This re-analysis demonstrates that with periodic assimilation and analysis of new data, rates of genetic diagnosis with WES can be substantially >25%–40%, and we suggest that a multifaceted approach to re-analysing the WES data should be a standard part of clinical diagnostic paradigms. We recognise that our diagnostic rate of 11/12, with re-analyses over time, is much higher than one would anticipate. Our extremely high rate is likely to be because we carefully selected cases whose clinical features were strongly suggestive of Mendelian disorders and excluded patients with potential non-genetic contributors to disease. Current clinical referrals for WES likely include patients whose features are not as strongly indicative of Mendelian disorders, and may not have as clearly ruled out other possible non-genetic factors. Nonetheless, we believe that with time and analysis of new data, rates of diagnosis with WES will continue to increase within most cohorts.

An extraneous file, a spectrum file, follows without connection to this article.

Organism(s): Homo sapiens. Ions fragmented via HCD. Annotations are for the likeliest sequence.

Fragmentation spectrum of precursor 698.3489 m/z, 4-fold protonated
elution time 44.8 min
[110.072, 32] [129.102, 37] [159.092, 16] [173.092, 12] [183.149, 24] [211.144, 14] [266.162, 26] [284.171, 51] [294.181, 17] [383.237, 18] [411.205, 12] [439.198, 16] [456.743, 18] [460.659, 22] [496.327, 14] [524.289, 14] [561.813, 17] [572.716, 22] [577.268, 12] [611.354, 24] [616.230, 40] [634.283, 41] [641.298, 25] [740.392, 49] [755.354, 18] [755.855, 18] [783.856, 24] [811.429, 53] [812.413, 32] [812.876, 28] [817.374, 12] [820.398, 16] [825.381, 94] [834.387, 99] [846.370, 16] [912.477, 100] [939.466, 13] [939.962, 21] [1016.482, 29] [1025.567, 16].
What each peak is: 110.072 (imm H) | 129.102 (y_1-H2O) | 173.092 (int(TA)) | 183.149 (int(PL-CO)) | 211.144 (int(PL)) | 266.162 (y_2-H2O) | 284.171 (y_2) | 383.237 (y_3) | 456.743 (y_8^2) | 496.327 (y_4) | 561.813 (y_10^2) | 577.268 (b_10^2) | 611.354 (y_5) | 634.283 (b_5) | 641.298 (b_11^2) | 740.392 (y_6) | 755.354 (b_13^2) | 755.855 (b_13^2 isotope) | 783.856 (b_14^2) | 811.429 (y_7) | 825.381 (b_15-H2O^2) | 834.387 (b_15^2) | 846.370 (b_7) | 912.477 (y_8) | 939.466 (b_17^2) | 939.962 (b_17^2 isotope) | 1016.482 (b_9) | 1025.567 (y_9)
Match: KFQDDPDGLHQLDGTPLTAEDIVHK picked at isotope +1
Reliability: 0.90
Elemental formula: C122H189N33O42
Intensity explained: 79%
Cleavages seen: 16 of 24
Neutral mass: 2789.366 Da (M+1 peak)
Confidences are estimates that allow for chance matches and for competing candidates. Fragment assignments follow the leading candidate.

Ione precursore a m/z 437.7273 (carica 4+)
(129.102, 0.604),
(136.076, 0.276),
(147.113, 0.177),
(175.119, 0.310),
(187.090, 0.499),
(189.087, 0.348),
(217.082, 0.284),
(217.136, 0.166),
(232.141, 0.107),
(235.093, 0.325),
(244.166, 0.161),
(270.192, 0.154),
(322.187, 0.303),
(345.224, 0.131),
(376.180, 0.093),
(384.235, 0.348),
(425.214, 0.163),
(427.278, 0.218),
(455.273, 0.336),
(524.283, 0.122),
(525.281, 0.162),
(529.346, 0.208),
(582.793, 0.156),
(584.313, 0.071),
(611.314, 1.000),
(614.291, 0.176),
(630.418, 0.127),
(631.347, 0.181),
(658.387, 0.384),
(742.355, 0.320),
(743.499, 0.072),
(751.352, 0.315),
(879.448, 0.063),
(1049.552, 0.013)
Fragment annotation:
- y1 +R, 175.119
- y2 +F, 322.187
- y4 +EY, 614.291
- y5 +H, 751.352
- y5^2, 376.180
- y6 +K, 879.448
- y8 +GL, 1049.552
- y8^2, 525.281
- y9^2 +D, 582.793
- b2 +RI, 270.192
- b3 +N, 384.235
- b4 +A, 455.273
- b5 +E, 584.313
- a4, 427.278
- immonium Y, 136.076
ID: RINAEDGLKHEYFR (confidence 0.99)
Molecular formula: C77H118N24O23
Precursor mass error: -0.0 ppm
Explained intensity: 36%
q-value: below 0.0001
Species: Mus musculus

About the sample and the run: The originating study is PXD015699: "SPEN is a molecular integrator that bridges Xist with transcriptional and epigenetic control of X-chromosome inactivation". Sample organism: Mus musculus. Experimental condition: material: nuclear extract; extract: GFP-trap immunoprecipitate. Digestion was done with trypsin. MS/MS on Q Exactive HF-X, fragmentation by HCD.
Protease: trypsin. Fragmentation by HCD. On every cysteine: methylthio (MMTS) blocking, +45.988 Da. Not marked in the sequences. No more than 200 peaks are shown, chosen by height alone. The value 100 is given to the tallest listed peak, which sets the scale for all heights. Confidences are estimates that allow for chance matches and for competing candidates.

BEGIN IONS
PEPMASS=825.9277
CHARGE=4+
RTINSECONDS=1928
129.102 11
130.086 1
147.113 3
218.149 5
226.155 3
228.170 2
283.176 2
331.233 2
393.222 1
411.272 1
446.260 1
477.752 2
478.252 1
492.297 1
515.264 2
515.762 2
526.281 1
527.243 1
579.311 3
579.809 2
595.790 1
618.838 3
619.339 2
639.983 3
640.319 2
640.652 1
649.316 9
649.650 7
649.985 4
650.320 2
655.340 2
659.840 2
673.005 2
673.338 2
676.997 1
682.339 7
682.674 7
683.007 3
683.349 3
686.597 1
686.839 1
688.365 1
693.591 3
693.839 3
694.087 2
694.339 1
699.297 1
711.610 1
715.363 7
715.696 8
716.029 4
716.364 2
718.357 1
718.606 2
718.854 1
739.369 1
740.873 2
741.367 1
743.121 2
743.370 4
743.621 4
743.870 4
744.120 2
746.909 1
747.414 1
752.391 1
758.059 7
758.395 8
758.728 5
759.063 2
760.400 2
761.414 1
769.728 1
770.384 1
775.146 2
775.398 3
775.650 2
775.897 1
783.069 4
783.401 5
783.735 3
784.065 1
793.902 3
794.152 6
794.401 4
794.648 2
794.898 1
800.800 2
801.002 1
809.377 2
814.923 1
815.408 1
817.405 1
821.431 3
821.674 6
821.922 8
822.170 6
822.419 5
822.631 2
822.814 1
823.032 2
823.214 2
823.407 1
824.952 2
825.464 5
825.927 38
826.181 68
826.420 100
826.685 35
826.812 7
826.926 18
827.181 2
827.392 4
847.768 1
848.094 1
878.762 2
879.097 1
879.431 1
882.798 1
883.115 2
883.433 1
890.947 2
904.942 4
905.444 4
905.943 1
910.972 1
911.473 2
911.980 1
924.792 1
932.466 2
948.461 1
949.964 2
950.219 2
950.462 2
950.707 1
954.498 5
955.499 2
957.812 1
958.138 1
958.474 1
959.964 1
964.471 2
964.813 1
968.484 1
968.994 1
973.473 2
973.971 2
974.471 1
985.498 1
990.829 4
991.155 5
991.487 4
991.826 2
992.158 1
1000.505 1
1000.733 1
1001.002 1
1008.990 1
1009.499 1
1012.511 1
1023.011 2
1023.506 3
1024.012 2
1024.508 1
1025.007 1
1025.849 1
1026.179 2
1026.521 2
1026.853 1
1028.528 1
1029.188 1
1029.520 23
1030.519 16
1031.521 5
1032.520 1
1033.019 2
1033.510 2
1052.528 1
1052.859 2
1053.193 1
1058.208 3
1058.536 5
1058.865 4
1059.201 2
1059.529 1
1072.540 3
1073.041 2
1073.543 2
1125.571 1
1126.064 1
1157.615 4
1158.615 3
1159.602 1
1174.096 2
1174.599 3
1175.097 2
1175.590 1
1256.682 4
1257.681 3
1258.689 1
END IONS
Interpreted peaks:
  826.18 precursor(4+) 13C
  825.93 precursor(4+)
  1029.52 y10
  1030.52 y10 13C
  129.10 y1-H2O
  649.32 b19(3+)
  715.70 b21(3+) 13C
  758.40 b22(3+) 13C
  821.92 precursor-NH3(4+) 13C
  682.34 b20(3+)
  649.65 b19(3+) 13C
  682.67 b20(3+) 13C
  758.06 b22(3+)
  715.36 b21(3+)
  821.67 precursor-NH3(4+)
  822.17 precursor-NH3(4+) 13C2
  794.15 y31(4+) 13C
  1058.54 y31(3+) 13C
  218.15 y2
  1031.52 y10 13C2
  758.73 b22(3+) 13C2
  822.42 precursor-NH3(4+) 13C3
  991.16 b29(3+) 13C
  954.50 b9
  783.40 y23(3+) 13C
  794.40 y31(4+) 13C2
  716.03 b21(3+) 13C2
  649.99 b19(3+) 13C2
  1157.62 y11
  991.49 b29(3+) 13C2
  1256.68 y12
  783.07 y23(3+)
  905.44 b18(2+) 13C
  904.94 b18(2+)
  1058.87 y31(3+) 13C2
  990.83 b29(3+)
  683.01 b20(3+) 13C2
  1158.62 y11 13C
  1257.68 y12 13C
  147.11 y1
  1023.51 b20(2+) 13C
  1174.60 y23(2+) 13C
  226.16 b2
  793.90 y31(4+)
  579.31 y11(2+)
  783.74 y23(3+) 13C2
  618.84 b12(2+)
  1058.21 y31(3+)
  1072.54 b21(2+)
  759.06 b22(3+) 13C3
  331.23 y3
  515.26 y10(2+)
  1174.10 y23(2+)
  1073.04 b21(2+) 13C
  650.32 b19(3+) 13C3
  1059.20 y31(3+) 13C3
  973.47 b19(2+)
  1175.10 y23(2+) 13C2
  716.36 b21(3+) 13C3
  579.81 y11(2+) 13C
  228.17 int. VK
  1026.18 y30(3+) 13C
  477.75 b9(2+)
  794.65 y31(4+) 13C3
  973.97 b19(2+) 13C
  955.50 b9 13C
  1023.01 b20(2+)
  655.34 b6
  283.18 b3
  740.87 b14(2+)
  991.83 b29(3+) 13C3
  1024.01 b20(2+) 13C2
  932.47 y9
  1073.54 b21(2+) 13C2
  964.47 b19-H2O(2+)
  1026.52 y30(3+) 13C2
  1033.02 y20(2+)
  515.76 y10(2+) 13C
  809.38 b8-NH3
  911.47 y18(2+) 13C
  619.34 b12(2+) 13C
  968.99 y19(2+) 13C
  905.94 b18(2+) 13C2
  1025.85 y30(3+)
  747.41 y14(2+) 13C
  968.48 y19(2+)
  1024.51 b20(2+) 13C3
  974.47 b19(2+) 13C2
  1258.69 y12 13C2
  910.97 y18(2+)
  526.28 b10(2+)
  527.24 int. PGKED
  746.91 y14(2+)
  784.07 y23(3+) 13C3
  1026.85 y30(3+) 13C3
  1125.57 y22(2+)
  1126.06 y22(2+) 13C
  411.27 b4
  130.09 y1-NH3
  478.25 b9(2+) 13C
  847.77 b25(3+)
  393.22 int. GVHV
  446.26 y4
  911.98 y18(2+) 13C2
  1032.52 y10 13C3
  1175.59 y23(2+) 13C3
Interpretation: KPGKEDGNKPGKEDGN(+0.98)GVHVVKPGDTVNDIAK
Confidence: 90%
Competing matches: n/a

We thank the patients and their families who gave us the opportunity to carry out this work.
Contributors VS and KS helped to interpret the exome data and contributed to the writing of the paper, SP, DBG and ACN contributed to the re-analysis of the exome data and the writing of the paper.
Competing interests None declared.
Ethics approval Duke IRB.
Provenance and peer review Not commissioned; externally peer reviewed.